The Red Sox are finally meeting the lofty expectations fans had of them, against the team with the best record in the majors no less. The visiting baseball squad swept their opponents and secured third place in the AL East, a heartening turnaround from an underperforming team whose record was hovering around .500. Given the pitching match-up it seemed to be a game that Boston had little chance of winning, but Matt Garza’s command was as straggly as his goatee. The volatile Rays starter lasted just five innings with a disastrous line of 6 hits, 6 runs (all earned), 5 walks, 3 strikeouts, and 3 home runs. Prior to this game Garza had surrendered five home runs in 64⅔ innings pitched. Heidi Watney visited the catwalk and roof of Tropicana Field in a foiled attempt to end it all because of the Celtics’ precipitous fall. Or it was a just a photo opportunity granted by someone on the Trop’s grounds crew wishing to be featured in a segment on “The Ultimate Red Sox Show,” or maybe something more lascivious. Not only are the Celtics attempting to replicate the Bruins’ choke job by losing Game 5 113-92 but are sustaining concussions...

Shields Down

Bob Davidson ejected Carl Crawford and Joe Maddon in the fifth inning after Crawford vehemently disagreed with a called strike. Crawford got close enough to graze the brim of his helmet against Davidson’s face. Maddon rushed to the scene to get give his piggy bank full of two cents. Take two of these and call me in the morning. If ejections last longer than four hours, contact your doctor. Evan Longoria is a two-time All-Star, Rookie of the Year, and Gold Glover. He is the lead in a New Era commercial where he goes through a Jason Bourne-like pursuit of a guy he thinks took his hat (“That’s not my cap!”). But before he was a star in the majors he allegedly sent a picture of a different cap to a woman on Facebook. That’s my cap! Jon Lester, Manny Delcarmen, Daniel Bard, and Jonathan Papelbon combined to one-hit the first-place Rays. Only Willy Aybar managed to find turf with his line drive single to center in the fourth. Lester’s five walks were offset by his nine strikeouts and superb fielding by Adrian Beltre at the hot corner. The visitors’ only runs came with two outs in the third. J.D....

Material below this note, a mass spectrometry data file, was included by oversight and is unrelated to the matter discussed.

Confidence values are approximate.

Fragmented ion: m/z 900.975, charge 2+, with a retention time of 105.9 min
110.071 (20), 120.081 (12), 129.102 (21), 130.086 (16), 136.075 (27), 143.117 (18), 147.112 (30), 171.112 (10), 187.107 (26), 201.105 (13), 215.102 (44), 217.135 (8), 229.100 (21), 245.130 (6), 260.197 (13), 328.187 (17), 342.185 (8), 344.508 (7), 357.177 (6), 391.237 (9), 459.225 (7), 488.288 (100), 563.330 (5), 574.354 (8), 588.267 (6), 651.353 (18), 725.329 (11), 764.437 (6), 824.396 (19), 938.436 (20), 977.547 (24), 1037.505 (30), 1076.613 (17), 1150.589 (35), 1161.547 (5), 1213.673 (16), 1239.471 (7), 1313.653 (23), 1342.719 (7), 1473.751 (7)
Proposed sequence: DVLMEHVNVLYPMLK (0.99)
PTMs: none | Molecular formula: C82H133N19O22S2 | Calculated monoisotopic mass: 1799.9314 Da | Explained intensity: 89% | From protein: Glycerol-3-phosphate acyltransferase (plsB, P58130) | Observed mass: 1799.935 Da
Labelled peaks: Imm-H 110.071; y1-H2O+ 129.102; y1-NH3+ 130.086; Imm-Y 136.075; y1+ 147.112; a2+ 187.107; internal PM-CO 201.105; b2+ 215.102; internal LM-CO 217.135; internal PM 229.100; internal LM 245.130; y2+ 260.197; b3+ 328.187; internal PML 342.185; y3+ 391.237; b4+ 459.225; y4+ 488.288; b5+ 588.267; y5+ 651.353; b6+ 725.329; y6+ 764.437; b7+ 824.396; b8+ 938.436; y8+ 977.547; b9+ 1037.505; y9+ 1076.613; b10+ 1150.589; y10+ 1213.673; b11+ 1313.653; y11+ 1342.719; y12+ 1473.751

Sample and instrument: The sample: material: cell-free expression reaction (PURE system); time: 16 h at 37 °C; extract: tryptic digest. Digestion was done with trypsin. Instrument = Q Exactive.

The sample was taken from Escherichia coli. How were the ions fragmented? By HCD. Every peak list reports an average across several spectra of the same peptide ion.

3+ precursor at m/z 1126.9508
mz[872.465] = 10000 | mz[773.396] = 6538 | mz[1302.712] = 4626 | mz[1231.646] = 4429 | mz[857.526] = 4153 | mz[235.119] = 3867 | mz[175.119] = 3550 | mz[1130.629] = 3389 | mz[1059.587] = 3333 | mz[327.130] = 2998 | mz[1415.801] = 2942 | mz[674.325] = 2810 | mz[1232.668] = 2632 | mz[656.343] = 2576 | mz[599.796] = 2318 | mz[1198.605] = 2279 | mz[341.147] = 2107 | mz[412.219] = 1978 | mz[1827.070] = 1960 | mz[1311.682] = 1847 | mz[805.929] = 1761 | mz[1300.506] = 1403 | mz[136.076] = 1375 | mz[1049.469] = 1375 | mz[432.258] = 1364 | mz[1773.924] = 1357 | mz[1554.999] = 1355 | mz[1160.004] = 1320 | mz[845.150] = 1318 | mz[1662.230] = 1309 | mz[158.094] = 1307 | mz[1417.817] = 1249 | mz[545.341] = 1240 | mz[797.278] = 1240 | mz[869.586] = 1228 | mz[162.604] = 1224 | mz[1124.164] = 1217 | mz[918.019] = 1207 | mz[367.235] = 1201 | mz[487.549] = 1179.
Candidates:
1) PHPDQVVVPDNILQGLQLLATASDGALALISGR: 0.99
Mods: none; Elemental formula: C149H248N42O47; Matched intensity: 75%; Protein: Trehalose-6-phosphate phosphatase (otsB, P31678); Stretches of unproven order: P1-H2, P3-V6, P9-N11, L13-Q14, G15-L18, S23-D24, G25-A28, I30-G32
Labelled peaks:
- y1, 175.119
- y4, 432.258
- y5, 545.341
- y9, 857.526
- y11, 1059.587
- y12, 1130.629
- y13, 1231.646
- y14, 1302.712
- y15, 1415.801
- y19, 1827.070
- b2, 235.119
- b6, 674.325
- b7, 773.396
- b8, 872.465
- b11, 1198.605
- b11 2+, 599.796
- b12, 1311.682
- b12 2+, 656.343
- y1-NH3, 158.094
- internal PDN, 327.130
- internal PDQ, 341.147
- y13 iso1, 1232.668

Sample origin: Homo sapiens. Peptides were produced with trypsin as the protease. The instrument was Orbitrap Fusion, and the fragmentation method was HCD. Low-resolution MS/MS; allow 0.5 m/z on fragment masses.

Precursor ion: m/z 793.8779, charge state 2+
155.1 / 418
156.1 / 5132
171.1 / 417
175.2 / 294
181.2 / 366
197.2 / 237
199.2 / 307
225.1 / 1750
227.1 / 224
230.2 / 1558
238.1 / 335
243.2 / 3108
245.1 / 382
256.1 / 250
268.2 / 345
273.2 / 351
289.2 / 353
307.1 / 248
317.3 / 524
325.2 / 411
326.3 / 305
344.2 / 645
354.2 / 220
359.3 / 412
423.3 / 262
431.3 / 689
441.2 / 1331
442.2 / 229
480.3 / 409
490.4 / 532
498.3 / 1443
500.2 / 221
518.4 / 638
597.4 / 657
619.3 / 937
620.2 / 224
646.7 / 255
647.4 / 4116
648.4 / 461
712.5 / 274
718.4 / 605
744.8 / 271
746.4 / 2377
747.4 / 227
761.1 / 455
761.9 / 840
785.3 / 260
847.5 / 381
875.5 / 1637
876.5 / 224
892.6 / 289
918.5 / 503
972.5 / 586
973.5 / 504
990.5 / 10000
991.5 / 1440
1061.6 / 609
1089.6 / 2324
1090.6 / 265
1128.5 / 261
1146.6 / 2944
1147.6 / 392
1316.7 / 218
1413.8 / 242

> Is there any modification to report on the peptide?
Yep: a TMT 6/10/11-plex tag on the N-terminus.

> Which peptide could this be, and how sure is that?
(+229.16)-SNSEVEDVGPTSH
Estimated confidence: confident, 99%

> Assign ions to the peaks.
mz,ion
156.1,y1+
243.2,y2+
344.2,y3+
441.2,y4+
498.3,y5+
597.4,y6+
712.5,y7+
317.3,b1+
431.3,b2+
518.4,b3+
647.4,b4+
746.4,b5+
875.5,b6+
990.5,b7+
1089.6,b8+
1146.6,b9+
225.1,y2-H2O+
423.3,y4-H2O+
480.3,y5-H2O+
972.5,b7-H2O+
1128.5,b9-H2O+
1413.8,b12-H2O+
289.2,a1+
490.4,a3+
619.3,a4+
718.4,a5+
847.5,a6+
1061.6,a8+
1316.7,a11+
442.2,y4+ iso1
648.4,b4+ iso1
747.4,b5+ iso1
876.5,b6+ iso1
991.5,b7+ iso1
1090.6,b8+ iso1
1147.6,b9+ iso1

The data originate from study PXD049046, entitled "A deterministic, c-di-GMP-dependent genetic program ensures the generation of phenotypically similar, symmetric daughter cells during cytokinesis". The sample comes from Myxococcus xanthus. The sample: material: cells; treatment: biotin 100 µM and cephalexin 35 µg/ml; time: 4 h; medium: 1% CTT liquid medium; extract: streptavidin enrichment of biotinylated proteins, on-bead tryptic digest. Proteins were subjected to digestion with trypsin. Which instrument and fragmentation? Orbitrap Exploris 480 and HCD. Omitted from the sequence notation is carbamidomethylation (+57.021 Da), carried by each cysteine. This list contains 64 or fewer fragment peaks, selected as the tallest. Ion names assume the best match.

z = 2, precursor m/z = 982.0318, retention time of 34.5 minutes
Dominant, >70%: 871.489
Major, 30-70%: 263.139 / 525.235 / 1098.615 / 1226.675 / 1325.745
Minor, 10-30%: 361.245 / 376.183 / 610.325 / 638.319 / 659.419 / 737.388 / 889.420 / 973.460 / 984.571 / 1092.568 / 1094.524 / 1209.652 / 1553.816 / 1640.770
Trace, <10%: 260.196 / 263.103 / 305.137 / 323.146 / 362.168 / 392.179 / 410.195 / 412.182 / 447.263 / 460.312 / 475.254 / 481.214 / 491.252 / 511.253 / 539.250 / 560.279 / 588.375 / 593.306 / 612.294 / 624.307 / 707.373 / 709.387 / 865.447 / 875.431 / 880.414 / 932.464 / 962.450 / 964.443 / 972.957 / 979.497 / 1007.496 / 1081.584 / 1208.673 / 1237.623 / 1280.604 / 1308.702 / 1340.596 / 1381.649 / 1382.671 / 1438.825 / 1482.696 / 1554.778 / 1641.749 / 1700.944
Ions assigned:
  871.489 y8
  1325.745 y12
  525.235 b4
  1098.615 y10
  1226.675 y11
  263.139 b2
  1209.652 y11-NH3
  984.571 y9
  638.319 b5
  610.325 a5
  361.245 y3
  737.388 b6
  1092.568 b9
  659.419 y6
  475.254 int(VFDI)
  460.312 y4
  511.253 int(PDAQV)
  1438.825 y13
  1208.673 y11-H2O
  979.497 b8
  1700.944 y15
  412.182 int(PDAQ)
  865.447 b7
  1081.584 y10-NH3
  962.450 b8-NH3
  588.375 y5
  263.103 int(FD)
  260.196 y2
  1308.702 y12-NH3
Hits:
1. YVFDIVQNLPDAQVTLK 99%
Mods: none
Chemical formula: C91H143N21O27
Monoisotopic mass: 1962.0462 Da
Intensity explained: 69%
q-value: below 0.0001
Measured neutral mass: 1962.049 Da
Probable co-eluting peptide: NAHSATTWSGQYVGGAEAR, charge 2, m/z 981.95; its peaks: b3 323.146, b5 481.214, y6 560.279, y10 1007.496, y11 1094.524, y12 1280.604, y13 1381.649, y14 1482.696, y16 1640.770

First Against First Place

Terry Francona is nowhere to be seen on the list of highest-paid coaches by Forbes. In fact, no MLB skipper is to be found in the top ten, which is populated by NFL and NBA honchos. Should Francona ever dine with Bill Belichick or Doc Rivers the latter two should offer to pay; with a nifty $7.5 million a year Belichick is second on the list and Rivers tenth with $5.5 million annually. For $1.5 million less than Rivers Francona coaches about twice as many games during the regular season. The $3.5 million gap between the baseball manager and the grid iron guru could be attributed to Belichick’s trio of championships compared to Francona’s pair. The fundamental difference between the MLB and the other leagues is that football and basketball are flagship programs in collegiate athletics. The earning potential of these two sports enables a top coach for a major college’s marquee football or basketball program to earn a salary comparable to the median salaries of their pro sport counterparts. Not so for baseball managers. Baseball talent requires years of seasoning that the NCAA monopoly has no patience for. While there are prospects that go the college route, there is...

Swept Under the Rug